Don’t Forget Florida’s Forgotten Coastline

20140217_100305The Forgotten Coast of Florida near Port St. Joe, on the St. Joseph’s Bay, is one of the remaining intact ecosystems in the state and well worth a visit. This photo is near an Indian midden where you can view layer upon layer of broken shells left behind by Indian communities that shelled and fished on the productive bay.

Near the Old Salt Works Cabins on highway 30E, the bay is accessible down long weathered boardwalks. Visitors walk out into the muddy recesses or shallow waters where they can see urchins, tunicates, fiddler crabs, and juvenile fish that use the area as a nursery. 20140216_095052_4_bestshotPeppered through the sea grass beds we found the casts of horseshoe crabs from molting seasons before. My friend, Barbara, is an ecologist who spent the four days of our trip collecting casts and abandoned urchin shells. She described the sea grass beds along the bay as a treasure of Florida’s natural environments because they function as a nursery for numerous species of crustaceans and fish that are important economic species for the Gulf region and primary filters of pollutants that keep the water quality high.

We met a young family from the Atlanta area who were putting together a small catamaran to sail around an enclosed area of the bay on the St. Joe’s Peninsula that arcs like a curved arm protecting the shoreline from storms. Their young sons were busy seining for fish and other sea life. My friend joined them to teach a little ecology in the best environment in the world where children can see the ecosystem at work.

IMG_7142Earlier we had visited the Gulf Specimen Marine Laboratory and Education Center founded by Jack and Anne Rudloe, two of Florida’s important writers and educators about Florida’s marine wildlife. Priceless Florida, The Living Dock, In Search of the Great Turtle Mother, and Shrimp are just several of their many books. The lab and education center are filled with touch tanks and aquarium where families can learn about many species not easily seen from shore such as loggerhead turtles, and octopuses.

20140217_115901Later we visited the St. Andrews Marina which is a working marina where you can observe a variety of fishing vessels. The one pictured here has turtle-excluder devices (TEDs) that allow fast escape of turtles when they are caught up in the netting. Before this apparatus was invented, sea turtle deaths were much more numerous.

St. Joseph’s Peninsula State Park is a wonderful place to snorkel, kayak, fish, camp, and bike. Carl, Barbara’s partner in life and biking enthusiast, enjoyed the 27-mile round trip on a newly completed bike path from the Old Salt Works Cabins to the entrance of the wildlife refuge. The refuge on the last seven miles of the peninsula is a terrific walk where you can observe thirty foot dunes – how much of Florida’s coastline once looked before massive storms and human activities have diminished their size and capacity to shelter the coastline.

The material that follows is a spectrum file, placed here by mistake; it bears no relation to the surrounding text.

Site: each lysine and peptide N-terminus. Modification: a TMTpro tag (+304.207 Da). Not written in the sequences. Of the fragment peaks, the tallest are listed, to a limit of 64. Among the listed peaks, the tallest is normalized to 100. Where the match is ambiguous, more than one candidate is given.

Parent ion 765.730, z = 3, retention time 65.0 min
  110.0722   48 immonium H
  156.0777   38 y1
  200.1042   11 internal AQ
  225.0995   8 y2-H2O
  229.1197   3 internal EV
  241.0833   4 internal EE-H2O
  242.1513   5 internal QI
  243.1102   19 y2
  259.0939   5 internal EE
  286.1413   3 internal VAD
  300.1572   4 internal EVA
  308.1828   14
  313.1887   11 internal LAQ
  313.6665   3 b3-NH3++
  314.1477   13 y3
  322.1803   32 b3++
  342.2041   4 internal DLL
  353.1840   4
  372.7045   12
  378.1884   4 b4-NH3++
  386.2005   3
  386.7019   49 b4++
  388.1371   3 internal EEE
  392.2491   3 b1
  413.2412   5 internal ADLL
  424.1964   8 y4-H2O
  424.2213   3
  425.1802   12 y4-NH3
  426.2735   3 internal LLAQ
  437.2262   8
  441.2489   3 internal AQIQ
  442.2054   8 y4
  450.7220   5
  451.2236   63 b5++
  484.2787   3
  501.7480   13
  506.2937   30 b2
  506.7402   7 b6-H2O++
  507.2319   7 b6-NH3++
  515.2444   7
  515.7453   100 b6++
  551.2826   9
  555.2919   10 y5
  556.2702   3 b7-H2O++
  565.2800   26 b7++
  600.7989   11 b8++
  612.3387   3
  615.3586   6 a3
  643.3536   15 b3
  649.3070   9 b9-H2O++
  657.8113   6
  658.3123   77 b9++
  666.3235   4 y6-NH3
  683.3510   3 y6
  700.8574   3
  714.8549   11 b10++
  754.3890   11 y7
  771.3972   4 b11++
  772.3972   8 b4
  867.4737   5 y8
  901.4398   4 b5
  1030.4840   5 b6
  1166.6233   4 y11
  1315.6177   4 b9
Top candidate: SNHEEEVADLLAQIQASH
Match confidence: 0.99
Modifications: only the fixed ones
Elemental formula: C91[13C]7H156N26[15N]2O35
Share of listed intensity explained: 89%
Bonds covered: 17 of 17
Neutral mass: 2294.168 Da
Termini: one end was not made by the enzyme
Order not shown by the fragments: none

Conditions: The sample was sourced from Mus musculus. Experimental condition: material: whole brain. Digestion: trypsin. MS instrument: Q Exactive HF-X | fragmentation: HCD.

Oceans, Bays, Rivers of Life

Today I placed a Social Vibe charity widget on my blog to support the work of  The Surfrider Foundation.  My goal is to bring attention and resources to a citizen’s advocacy network that is making an impact worldwide, but that is also represented here in the Emerald Coast’s chapter by surfer and nature advocates.  We each have a natural interest in sustaining the foundation of life on Earth: water.

Whether saline, brackish or fresh – bodies of water create oxygen, absorb carbon dioxide, clean toxins, and spawn untold generations of life at the base of numerous human food and economic resources.  The awe-inspiring beauty, complexity, and biodiversity in the world’s oceans can still be found across our planet, though diminished.  Science is uncovering that ocean acidification and warming are causing changes in basic processes such as shell formation in marine invertebrates at the base of food chains.  Changes from more localized impacts like the British Petroleum Deepwater Horizon Oil Spill, are harder to follow but observed by many local beachcombers and surfers including moi.

Our coastal communities with the state and federal governments are engaged in major economic diversification efforts for the reason that remaining a tourism-dependent community leaves us vulnerable (Restore the Gulf).  Human error robs us of the certainty that our oceans and watersheds can provide us the beauty, food, recreation and inspiration that humans have relished for all time.

The Surfrider Foundation in Pensacola has joined the Florida Wildlife Federation campaign (Save our Seas, Beaches and Shores) to place a ban on offshore drilling on the November 2012 ballot.  They need to collect 700,000 verified petitions.  Go to this link to download a petition and fact sheet.

See the Ocean Conservancy for more on the health of our oceans overall and for their reports on the Gulf ecosystems post BP Oil Spill.